FTC Trial Reveals Starfield Development For Ps5 Pre-Microsoft Acquisition

FTC Trial Reveals Starfield Development For Ps5 Pre-Microsoft Acquisition

The ongoing Federal Trade Commission trial to block Microsoft’s acquisition of Activision Blizzard has shed light on the development of Bethesda’s highly anticipated game, Starfield.

According to the FTC’s allegations, Starfield was initially planned for release on PlayStation 5 consoles prior to Microsoft’s acquisition of Bethesda parent company ZeniMax Media.

These claims, along with statements from a creative director on Redfall, have become points of contention for the FTC, which is concerned about Microsoft withholding games from its competitors.

The acquisition of Bethesda by Microsoft has raised concerns about the future of gaming and the potential for exclusivity deals.

The FTC has argued that Microsoft’s control over game studios could lead to anti-competitive behavior, as the company could withhold games from rival platforms.

As the trial continues, the implications of Microsoft’s acquisition of Activision Blizzard and its impact on the gaming industry remain uncertain.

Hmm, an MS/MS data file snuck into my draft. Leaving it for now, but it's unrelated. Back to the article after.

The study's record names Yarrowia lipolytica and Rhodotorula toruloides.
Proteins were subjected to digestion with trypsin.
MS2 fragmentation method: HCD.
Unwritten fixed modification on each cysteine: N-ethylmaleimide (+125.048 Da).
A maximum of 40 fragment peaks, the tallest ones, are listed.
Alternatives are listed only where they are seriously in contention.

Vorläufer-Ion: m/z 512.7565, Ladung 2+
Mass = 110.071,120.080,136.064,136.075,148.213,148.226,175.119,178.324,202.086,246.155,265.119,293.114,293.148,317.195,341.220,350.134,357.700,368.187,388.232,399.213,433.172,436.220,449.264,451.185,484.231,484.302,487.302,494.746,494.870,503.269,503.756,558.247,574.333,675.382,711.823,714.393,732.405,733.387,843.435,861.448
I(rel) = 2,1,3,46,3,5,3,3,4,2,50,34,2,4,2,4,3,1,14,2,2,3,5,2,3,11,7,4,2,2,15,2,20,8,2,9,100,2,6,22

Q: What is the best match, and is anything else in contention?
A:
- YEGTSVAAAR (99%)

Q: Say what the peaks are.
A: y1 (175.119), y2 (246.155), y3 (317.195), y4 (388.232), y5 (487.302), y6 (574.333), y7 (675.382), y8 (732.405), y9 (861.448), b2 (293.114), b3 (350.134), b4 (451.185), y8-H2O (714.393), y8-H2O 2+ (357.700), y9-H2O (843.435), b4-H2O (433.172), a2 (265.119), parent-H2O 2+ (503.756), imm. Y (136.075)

This article will examine the details of the FTC trial and the potential ramifications of Microsoft’s acquisition for console rivals and the future of Activision franchises.

Key Takeaways

  • Starfield was reportedly planned for release on PlayStation 5 consoles before Microsoft’s acquisition of Bethesda parent company ZeniMax Media.
  • The FTC’s claim that Starfield was restricted for PS5, compounded by comments from a creative director on Redfall, will likely serve as evidence in the ongoing FTC trial established to block Microsoft’s acquisition of Activision Blizzard.
  • Reports of blocking games like Starfield and Redfall from rival consoles have become sticking points for the FTC, which announced its intention to block Microsoft’s proposed acquisition of Activision Blizzard in late December 2022 on the grounds that it would withhold games from its rivals.
  • Microsoft has made recent promises to companies including PlayStation and Nintendo to keep Activision Blizzard franchises like Call of Duty available on all consoles, but questions still linger about future developments and whether Activision Blizzard games will eventually follow Bethesda into exclusive territory.

Microsoft’s Acquisition Impact

The US Federal Trade Commission’s ongoing trial to block Microsoft’s acquisition of Activision Blizzard is shedding light on the impact of the acquisition on previously planned multi-platform releases.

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One example is Starfield, which was reportedly intended for release on PlayStation 5 before Microsoft secured Xbox and PC exclusivity. The FTC alleges that Microsoft’s acquisition of Bethesda parent company ZeniMax Media led to the restriction of Starfield for PS5, and this claim is supported by Harvey Smith’s comments about Redfall, which was also originally planned for release on PS5 before Microsoft’s acquisition of Bethesda.